Electronic Literature

Electronic Literature Preservation

A few of the 24 vintage Macs in ELL

I began collecting Apple computers when it occurred to me that some of the electronic literary work that I liked so much would not be accessible one day without vintage computers.  This idea came to me, unfortunately, after I had given away my own LC II and Performa and did not make an attempt to ask for the CI a family member no longer wanted.  But once the awareness set in, I collected with a vengeance:  I now own 24 vintage Macs dating back to 1983.  Yes, I have to admit I am a fan of the design, particularly of the computers that Steve Jobs had a hand in developing (see photo of G3 iMacs, to the right).  But my passion for Macs is more about access to the art produced on and for them––electronic literature––than simply the machine itself.  iMac G3

But what is electronic literature?, you may ask. It is generally defined as a “digital born” literary work––that is, “a first generation digital object created on a computer and (usually) meant to be read on a computer” (Hayles 3).  In a world dominated today by smart phones and tablets, the term computer has come to include also a computing device.  Electronic literature was not digital born yesterday but rather has been in existence for over five decades, starting with Théo Lutz’s 1959 computer generated poem, entitled “Stochastische Texte” (Kac 273; Funkhouser xix), and has been available commercially since the early 1990s with works published by Eastgate Systems.  Its history has been inextricably linked to and enriched by experimentation generating from various art forms including literature, the visual arts, sonic art, performance, and cinema, and it is influenced by code and platforms associated with computer science.  Thus, electronic literature is a hybrid art form that requires its readers to utilize various sensory modalities, such as sight, sound, touch, movement, when experiencing it.  Just as one does not expect music to play when opening a book, one does come to expect it, for example, in web-based work like Erik Loyer’s “Strange Rain” or Thom Swiss’s “Shy Boy.”  Its development is also inextricably to the technology that existed alongside it and made it possible for artistic expression.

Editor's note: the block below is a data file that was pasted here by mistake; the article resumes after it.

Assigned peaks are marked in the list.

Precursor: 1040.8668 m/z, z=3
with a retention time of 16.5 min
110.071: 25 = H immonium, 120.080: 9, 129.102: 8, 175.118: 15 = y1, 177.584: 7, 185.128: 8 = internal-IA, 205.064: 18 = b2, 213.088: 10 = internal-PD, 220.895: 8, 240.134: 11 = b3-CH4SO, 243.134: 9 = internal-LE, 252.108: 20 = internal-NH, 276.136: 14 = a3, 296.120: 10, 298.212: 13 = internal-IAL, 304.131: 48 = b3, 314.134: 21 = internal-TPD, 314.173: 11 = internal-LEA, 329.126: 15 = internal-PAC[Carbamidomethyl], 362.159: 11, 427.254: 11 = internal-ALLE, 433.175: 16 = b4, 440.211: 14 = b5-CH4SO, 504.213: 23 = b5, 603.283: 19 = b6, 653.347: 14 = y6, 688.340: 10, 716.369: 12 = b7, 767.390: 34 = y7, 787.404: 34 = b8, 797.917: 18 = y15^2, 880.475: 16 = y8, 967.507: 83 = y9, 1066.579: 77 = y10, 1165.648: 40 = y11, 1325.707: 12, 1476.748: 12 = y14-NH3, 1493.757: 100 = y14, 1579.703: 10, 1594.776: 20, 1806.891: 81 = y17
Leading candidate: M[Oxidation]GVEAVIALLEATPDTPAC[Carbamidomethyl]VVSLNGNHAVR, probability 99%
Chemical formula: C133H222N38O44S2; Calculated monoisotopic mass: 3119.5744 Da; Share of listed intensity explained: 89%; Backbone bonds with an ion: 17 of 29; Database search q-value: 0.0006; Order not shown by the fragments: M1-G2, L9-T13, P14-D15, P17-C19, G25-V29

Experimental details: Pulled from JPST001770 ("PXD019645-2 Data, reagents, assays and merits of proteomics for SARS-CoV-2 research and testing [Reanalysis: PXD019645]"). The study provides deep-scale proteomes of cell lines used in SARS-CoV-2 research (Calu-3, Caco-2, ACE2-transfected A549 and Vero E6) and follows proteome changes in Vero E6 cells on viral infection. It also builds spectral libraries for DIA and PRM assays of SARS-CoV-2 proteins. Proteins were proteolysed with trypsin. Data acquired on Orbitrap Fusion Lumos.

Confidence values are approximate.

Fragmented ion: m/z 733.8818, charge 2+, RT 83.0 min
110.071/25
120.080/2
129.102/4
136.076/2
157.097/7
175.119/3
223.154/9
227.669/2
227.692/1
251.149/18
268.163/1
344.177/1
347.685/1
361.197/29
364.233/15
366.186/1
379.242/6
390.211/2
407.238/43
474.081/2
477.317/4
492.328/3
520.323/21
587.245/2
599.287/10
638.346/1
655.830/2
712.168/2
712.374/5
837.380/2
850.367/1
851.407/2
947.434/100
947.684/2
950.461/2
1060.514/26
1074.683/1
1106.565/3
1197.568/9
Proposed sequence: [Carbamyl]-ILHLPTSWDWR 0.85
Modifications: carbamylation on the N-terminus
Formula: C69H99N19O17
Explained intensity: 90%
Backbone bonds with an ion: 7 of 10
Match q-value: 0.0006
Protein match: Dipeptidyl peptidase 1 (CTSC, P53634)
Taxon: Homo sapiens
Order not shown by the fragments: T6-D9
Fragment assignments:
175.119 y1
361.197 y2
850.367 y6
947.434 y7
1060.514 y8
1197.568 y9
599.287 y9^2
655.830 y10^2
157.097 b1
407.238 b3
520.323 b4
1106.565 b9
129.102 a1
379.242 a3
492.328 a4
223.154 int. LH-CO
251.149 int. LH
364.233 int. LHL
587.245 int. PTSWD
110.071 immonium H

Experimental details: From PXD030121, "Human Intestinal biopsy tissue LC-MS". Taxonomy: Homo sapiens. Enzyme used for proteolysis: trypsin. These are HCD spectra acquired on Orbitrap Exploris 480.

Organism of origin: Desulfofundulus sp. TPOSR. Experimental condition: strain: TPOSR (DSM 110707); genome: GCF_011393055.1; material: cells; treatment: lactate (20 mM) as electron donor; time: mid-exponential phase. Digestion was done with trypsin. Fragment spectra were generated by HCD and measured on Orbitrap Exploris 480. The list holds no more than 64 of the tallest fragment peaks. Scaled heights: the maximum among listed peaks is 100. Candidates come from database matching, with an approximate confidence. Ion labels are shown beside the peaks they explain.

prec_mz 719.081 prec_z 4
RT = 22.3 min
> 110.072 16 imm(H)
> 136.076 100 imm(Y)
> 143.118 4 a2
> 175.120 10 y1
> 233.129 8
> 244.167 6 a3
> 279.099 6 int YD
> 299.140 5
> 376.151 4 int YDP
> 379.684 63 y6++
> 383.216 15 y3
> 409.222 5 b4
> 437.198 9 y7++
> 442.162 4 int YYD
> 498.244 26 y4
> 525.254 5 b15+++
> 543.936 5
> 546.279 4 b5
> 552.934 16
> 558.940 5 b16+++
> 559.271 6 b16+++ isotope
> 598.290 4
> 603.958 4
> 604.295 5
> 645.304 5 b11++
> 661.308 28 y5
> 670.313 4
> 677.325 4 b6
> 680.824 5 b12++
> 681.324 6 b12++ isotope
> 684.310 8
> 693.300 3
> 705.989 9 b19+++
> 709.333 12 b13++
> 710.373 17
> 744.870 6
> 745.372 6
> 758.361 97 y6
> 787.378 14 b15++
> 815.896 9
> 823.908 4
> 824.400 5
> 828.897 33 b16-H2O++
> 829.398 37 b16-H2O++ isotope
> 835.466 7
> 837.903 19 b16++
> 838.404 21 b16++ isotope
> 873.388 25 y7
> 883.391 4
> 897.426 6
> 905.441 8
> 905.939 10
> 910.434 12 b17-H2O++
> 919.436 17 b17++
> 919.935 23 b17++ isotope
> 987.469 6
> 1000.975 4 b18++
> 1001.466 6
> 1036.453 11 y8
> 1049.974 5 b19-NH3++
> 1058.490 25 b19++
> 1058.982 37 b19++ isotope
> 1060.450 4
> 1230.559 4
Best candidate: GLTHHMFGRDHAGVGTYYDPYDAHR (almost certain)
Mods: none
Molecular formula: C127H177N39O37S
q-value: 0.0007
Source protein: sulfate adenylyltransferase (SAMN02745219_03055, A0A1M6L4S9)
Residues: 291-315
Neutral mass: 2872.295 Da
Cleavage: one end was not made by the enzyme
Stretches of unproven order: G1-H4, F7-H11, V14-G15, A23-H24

The Classic used for Moulthrop’s Victory Garden

Because electronic literature of the late 20th century has essentially grown up alongside Macs, I have carefully sought out and found computers that can run most all works of e-lit.  The Pathfinders project requires, for example, an Apple II for Judy Malloy’s Uncle Roger:  The Blue Notebook, a CI for McDaid’s Uncle Buddy’s Phantom Funhouse, a Classic for Stuart Moulthrop’s Victory Garden, and Performa for Jackson’s Patchwork Girl.  I have a former student Jeff Grisso to thank for helping me locate these computers and for keeping them running.

The Electronic Literature Lab (ELL) constitutes, therefore, a living archive where one can engage “hands-on” with the works of e-lit in the media library.  What keeps me up at night, however, is the fact that no matter what I do to keep the computers in ELL functioning, they will one day become obsolete––parts will no longer be available; Jeff and I will be gone from this earth.  This is where Pathfinders comes in.  The project aims to capture the experience readers have with this art form for posterity through videotaping that experience and publishing the videos in a web-based book environment, free to the public and readily available via international databases and websites.  The Columbian newspaper published an excellent story about the project in today’s edition.

Dene Grigar is Director and Professor of the CMDC Program. She specializes in electronic literature, emerging technologies and cognition, and ephemera.